Yes, it's official, I have a new favourite author. Step forward please, Mr Doug Nufer, Seattle-based purveyor of ultra-constrained genius. I can't remember exactly how I came across it, but there's a fantastic interview with Nufer on Madinkbeard's blog and having read it, I had to get hold of one of his books.
The easiest to come across in the UK was "Negativeland," a regressive road trip following former back stroke champion Ken Honochick as he doesn't discover the meaning of life. The chapters count down from -6 to 0 and every sentence in the book contains a negative. But if you didn't know you wouldn't care. It reads brilliantly. It's sad and elegaic as well as funny and clever and it says much more about America and contemporary life in general than any novel Tom Wolfe ever wrote.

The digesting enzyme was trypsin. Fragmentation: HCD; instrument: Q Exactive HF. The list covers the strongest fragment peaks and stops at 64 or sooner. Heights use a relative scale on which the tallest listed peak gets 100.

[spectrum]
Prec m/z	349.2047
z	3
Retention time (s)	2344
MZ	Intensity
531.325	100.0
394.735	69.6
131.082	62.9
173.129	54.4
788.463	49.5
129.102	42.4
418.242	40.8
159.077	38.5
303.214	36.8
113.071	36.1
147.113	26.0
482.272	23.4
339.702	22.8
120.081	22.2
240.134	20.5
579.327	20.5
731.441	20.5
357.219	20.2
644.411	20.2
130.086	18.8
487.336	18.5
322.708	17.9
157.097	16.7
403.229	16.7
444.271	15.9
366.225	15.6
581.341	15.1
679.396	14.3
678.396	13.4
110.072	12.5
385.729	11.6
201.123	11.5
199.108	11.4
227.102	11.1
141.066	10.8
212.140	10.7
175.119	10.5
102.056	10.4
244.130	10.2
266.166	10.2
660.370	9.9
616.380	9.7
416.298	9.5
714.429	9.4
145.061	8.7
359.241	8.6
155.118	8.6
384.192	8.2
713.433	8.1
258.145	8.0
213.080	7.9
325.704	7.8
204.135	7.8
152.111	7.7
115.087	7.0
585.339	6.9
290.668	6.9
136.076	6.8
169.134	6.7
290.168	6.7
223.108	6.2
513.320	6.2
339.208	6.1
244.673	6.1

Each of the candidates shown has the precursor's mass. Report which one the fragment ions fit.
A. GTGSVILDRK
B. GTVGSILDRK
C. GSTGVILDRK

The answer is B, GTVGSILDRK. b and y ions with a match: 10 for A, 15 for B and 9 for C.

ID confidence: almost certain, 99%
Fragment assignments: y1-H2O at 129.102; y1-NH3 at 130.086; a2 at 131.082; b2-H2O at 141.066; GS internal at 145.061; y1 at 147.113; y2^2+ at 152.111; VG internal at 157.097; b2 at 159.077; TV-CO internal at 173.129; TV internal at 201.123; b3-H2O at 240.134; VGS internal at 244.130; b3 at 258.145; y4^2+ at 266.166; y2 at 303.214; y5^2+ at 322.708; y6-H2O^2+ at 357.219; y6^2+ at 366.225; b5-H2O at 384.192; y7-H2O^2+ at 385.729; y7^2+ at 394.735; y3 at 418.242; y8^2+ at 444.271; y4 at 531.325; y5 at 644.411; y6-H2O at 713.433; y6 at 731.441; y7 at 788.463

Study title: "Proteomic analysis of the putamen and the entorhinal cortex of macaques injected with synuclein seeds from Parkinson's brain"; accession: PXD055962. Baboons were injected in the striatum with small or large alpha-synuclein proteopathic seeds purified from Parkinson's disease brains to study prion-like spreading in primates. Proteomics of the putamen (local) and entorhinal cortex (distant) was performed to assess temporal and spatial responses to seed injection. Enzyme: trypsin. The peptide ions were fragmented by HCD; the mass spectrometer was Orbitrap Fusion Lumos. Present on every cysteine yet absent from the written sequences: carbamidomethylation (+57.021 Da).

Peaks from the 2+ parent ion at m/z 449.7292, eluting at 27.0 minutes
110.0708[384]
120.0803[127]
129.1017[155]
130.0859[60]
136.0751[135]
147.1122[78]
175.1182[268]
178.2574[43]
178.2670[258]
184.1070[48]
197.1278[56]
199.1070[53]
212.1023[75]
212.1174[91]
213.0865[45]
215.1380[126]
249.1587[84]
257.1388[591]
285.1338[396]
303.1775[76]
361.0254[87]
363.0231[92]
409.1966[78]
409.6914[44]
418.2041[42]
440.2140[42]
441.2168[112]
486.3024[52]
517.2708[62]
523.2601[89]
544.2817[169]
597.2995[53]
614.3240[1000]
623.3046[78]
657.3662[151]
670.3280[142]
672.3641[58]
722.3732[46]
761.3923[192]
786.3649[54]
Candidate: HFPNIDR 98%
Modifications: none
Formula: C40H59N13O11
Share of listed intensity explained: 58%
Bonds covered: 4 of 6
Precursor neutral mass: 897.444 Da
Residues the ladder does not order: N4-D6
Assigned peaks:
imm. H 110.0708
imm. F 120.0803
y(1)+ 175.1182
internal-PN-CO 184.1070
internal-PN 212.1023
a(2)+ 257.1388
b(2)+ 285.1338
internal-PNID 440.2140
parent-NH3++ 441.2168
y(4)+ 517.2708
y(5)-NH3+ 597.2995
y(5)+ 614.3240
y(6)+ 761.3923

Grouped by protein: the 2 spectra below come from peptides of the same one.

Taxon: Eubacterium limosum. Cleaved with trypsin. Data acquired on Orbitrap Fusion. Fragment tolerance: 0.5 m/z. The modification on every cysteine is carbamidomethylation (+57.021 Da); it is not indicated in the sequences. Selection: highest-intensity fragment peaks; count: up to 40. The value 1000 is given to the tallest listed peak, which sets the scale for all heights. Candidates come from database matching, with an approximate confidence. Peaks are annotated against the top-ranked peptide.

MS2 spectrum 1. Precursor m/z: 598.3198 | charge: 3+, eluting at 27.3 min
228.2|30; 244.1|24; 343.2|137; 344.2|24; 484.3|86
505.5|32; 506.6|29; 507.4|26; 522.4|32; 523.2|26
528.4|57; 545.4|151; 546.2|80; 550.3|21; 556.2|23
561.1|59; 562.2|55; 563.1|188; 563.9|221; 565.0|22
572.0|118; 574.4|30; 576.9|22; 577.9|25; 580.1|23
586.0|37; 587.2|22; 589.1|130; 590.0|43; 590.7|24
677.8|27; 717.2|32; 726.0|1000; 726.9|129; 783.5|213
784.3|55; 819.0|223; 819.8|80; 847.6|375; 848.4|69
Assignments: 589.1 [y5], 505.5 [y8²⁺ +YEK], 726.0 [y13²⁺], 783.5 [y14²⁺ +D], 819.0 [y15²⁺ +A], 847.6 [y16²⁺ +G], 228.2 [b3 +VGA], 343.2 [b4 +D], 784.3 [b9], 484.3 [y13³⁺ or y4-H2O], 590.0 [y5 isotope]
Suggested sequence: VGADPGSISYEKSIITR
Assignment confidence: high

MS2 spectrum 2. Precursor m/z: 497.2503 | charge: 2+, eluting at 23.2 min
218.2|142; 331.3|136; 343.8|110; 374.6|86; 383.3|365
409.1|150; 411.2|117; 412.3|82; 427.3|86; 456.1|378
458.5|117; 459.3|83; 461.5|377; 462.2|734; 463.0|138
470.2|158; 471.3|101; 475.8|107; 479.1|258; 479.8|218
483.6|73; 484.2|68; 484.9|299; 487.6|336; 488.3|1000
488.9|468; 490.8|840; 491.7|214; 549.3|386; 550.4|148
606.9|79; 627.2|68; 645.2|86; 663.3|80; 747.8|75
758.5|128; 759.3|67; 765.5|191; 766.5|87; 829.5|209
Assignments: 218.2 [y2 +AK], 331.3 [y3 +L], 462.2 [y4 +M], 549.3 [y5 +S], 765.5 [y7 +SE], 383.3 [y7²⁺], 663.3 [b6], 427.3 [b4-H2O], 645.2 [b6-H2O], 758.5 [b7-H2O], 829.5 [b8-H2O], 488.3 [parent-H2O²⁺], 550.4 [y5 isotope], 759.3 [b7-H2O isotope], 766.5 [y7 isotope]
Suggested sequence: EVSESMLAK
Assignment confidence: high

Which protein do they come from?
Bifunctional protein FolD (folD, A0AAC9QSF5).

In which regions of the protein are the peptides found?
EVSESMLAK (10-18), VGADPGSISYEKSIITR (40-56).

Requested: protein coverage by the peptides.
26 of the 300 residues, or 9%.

His other books include "Never Again," a 200 page text in which no word is ever repeated (and I thought I was clever when I sustained this for the full 100-odd words of a flash fiction...) and "On The Roast," in which "On The Road" is warped into the corporate memoir of a character eerily like the founder of Starbucks (and of which, Nufer reports, Harry Mathews said that it was really great that Nufer had so much time on his hands). I think there's a CD called "The Office," too, but I haven't been able to find out too much about that yet.
And, just to add the final stroke of fortuitous beauty (though probably not for Mr Nufer, who spent years trying to get his work into print), all four were published in the same year by four different publishers.